Did you come because you love God, and couldn’t imagine letting an opportunity to bring the Almighty an offering of worship slip by without taking advantage of it?

Or did you come because you are hurting, and you knew that by bringing yourself here you would find strength, encouragement, and power to change the hurt into healing?

Maybe you came to dive into God’s Word, to see what message might be provided for you today?

Did you come out of love, for God and for all God’s people that are gathered here? Did you come to serve God, sharing the gifts, given to you, to share with the rest?

Jesus quotes the prophet Hosea in verse 7, saying “If you had known what these words mean, 'I desire mercy, not sacrifice,’ you would not have condemned the innocent,” Jesus reminds the Pharisees, and us of where God had expressly told the Israelites that mercy – an action which flows out of a heart of love – is what God desires far more than an empty sacrifice. Compassion for God’s children is what God desires more than ceremonial worship. God wants our hearts. God wants mercy for fellow children of God. God wants love, regardless of race, creed, sexual persuasion, gender, age, economic standing, or doctrine. God wants forgiveness, even if it means forgoing a commandment which honors God. God wants us, when we come to worship, when we come to the Sabbath, God wants us to truly understand the words, “I desire mercy, not sacrifice.”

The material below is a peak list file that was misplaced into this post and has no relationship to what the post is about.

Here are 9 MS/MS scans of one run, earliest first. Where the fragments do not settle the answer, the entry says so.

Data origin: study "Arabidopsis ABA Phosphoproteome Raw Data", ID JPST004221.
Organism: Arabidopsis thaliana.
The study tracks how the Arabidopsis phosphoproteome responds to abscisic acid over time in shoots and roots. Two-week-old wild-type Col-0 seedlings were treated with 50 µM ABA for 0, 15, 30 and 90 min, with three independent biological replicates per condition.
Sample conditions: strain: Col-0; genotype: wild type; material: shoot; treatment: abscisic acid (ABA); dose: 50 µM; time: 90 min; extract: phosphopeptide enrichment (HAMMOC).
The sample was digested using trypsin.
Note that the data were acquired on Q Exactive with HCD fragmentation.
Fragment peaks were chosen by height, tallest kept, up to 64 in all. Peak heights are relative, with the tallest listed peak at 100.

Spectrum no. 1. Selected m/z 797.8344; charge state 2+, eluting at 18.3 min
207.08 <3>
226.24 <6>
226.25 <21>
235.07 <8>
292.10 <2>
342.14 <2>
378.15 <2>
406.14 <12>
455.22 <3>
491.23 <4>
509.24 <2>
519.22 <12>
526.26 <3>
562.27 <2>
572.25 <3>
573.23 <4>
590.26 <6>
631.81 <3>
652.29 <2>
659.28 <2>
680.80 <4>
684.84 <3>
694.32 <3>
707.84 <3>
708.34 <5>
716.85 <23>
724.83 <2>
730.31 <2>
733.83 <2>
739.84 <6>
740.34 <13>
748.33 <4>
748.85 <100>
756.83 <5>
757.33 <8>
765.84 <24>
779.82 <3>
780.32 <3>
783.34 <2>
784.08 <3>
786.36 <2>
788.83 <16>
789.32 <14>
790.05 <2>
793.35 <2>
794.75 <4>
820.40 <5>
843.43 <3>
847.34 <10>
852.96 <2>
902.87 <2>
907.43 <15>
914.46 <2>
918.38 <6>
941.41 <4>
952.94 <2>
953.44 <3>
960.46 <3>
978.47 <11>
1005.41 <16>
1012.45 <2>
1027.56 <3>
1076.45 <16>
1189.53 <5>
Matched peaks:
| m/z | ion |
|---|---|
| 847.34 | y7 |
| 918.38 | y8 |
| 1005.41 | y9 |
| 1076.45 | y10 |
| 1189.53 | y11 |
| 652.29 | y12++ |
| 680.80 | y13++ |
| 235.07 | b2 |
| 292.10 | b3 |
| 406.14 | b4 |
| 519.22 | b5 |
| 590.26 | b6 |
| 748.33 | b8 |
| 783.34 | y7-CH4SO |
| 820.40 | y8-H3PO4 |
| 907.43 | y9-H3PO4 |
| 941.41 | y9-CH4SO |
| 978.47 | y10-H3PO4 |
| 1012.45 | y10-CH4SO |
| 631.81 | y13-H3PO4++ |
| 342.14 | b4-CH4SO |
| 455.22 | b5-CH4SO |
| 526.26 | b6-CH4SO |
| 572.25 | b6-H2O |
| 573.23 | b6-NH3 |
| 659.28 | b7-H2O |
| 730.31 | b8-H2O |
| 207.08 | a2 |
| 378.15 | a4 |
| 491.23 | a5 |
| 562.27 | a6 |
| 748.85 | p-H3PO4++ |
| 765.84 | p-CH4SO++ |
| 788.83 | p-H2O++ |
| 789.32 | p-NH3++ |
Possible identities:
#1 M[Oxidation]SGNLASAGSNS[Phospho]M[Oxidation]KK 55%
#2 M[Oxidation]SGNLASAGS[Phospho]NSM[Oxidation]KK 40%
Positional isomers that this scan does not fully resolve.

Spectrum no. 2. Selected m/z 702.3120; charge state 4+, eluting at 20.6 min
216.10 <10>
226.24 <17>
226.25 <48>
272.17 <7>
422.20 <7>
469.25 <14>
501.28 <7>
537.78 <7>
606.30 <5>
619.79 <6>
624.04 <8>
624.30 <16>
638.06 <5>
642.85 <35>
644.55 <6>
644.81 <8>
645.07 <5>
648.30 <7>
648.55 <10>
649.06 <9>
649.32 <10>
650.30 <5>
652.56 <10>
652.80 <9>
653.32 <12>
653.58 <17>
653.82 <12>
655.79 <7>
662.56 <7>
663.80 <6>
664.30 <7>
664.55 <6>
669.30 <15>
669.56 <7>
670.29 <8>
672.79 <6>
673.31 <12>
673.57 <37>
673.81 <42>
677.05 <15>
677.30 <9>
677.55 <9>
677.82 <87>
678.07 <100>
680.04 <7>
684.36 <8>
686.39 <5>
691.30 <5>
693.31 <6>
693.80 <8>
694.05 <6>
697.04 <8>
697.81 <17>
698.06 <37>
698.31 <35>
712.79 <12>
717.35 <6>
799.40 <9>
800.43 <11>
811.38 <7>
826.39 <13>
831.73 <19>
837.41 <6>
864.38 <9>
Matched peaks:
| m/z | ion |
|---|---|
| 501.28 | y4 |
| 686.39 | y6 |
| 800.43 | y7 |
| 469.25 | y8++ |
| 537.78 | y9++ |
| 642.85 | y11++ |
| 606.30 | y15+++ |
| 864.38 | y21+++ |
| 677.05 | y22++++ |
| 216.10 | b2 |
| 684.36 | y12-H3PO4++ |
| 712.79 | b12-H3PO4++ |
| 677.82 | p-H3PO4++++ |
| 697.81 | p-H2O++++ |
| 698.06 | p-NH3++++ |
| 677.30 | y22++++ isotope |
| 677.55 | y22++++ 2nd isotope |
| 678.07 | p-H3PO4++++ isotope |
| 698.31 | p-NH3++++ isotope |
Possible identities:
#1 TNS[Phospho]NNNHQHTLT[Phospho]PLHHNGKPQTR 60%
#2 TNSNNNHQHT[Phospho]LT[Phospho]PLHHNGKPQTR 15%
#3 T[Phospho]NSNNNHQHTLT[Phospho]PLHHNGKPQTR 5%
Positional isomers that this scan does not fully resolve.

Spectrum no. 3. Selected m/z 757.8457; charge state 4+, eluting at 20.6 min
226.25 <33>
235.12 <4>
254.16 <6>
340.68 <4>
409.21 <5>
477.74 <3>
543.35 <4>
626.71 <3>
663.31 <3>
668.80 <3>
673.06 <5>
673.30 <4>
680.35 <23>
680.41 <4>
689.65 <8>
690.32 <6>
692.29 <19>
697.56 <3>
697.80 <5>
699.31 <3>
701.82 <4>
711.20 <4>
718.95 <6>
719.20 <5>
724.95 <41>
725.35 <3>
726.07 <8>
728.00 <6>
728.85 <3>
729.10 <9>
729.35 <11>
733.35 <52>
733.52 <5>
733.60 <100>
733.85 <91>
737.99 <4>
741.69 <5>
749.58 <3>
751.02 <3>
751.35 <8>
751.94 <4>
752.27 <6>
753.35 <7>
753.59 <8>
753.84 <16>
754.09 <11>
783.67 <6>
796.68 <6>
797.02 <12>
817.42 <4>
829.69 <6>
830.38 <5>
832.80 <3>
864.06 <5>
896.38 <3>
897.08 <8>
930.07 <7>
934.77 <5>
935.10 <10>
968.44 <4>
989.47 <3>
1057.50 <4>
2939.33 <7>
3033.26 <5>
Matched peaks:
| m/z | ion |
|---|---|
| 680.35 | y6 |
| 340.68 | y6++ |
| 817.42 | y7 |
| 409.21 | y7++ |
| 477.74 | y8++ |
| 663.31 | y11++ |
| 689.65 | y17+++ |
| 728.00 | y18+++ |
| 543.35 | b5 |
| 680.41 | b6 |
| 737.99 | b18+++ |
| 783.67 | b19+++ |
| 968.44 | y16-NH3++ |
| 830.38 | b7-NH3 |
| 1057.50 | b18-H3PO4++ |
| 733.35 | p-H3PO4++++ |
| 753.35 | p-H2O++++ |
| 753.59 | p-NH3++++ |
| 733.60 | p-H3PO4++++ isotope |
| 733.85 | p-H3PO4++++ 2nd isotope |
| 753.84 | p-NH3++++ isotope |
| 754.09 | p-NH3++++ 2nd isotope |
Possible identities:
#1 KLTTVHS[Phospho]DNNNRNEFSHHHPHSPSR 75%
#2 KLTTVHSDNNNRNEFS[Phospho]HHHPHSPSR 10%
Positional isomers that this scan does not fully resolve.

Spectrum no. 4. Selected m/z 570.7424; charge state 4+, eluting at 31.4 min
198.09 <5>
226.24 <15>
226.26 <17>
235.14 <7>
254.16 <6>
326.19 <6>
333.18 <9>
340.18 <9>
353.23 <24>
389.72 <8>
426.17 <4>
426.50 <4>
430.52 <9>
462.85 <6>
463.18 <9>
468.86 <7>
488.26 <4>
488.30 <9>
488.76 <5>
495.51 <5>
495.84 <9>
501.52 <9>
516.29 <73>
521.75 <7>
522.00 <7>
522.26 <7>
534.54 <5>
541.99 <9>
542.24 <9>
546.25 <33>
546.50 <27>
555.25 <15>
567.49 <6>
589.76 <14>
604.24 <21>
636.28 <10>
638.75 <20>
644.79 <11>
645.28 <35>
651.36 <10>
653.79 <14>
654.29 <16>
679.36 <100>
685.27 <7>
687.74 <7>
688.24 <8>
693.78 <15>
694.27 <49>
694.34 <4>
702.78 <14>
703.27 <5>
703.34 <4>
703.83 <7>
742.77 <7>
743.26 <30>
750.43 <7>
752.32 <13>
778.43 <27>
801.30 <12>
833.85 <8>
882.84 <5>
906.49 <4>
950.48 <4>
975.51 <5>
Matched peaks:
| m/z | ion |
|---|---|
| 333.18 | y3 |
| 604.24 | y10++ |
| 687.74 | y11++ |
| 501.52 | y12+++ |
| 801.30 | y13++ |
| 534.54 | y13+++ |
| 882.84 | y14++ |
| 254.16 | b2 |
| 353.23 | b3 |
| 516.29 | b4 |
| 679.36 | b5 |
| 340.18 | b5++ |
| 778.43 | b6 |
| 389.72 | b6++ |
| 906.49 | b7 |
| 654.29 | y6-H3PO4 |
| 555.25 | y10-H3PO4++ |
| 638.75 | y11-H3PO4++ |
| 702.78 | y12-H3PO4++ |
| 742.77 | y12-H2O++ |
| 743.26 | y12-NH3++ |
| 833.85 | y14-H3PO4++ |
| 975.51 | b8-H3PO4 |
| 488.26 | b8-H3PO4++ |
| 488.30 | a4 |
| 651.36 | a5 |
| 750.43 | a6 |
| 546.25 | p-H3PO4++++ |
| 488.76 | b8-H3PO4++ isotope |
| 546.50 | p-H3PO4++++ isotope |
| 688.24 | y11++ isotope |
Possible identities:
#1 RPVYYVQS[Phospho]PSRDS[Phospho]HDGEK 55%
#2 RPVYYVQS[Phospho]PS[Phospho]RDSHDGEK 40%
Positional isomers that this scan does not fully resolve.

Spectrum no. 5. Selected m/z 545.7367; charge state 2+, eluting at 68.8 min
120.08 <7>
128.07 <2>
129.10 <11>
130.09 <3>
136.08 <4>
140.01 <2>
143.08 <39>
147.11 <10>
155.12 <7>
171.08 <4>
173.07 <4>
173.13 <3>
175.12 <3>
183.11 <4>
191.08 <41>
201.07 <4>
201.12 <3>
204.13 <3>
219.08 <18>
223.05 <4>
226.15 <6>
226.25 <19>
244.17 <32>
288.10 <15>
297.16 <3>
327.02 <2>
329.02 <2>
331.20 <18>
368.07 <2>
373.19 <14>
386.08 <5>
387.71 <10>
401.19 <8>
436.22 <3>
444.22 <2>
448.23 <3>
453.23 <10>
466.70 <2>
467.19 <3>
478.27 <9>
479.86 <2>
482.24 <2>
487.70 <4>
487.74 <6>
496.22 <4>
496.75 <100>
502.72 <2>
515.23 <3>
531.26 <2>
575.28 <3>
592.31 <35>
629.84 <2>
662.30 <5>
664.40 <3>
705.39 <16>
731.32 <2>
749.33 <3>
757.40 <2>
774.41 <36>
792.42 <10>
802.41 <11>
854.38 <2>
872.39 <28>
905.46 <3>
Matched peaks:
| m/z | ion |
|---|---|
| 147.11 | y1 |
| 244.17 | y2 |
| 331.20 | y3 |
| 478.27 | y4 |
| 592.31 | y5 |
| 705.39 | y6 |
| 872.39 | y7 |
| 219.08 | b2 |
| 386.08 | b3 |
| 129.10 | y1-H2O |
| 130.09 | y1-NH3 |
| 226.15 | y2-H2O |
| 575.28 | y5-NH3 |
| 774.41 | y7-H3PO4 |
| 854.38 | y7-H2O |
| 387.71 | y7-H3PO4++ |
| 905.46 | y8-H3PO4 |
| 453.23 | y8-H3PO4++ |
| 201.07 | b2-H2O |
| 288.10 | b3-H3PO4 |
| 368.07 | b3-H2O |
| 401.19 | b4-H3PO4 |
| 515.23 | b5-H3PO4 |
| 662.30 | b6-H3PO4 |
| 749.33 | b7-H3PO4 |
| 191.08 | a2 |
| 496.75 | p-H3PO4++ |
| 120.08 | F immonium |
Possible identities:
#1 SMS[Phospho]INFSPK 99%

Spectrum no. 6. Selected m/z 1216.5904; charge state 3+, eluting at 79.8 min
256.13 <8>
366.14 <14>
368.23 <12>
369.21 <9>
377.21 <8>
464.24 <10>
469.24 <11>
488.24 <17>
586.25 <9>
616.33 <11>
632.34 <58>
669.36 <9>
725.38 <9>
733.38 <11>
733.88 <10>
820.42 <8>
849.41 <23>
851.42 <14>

For some of us, our experience of church, our upbringing, our encounters with Christianity in general have been very much like the Pharisees – lists of rules and expectations pushed upon us, which sometimes we accepted just to please those around us, with understanding them or seeking understanding of them. But that isn’t what God is asking. That is not God’s desire. God wants our love. God wants our worship as a response to God’s grace, as a result of what God has done for us. We run the risk of “cramming” God into those busy lives of ours, because it is something that must be done, just something that we have to do. But God does not want emply presence, nor an empty, meaningless slavery to ritual. Rather God wants a relationship where we interact with Him on a personal level, because we have been invited to do so on a special day, on this our Sabbath day.